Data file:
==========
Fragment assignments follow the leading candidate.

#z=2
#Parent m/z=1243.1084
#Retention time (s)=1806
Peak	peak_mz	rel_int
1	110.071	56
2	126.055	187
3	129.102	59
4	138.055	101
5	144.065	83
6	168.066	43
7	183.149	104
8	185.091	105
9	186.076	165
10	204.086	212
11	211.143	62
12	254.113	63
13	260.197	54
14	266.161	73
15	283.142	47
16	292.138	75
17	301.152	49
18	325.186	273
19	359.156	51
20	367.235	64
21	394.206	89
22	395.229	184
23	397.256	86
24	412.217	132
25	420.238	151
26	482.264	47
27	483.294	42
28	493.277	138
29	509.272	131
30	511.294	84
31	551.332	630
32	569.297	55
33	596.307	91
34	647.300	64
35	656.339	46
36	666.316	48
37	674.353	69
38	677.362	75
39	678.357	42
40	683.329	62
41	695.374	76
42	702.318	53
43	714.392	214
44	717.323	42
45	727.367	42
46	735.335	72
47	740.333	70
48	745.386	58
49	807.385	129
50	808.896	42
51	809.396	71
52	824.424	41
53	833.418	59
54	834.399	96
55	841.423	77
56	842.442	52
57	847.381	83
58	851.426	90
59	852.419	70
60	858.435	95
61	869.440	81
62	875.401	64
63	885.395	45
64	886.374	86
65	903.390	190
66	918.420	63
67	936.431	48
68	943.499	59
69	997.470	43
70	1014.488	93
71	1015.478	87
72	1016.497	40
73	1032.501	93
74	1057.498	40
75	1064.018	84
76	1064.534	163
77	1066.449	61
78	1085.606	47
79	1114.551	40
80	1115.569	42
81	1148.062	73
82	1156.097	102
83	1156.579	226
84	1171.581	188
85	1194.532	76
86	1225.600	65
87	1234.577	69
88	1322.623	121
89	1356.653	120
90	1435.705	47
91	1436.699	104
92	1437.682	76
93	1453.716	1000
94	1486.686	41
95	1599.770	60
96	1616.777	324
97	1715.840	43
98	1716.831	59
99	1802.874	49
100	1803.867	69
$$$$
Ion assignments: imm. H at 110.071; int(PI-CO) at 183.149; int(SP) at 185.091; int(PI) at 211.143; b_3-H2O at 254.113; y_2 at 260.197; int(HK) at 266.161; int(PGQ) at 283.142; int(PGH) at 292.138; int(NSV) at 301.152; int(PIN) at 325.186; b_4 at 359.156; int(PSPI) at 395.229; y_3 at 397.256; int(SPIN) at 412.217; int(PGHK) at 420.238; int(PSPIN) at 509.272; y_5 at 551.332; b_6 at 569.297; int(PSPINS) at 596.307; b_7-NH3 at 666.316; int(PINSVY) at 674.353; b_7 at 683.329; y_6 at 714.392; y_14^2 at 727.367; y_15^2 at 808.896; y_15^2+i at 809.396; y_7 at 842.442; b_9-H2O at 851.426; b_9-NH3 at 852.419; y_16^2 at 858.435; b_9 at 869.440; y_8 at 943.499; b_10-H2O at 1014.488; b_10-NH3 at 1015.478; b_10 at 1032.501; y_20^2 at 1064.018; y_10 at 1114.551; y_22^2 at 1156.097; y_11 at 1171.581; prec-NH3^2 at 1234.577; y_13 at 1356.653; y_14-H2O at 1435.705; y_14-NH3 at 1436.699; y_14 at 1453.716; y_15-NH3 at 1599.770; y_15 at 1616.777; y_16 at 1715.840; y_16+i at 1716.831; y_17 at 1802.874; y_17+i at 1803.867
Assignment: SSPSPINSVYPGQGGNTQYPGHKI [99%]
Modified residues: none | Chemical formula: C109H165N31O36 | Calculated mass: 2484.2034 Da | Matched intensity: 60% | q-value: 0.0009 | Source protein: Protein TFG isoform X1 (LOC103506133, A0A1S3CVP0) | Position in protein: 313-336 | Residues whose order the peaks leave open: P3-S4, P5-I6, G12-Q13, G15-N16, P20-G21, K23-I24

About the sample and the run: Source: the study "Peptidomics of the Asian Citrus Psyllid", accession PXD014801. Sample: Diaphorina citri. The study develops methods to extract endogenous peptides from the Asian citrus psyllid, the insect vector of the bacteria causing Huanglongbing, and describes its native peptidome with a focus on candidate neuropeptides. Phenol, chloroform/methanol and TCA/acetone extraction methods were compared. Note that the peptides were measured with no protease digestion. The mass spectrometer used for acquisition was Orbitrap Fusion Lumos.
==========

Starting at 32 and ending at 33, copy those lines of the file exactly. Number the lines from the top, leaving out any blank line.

27	483.294	42
28	493.277	138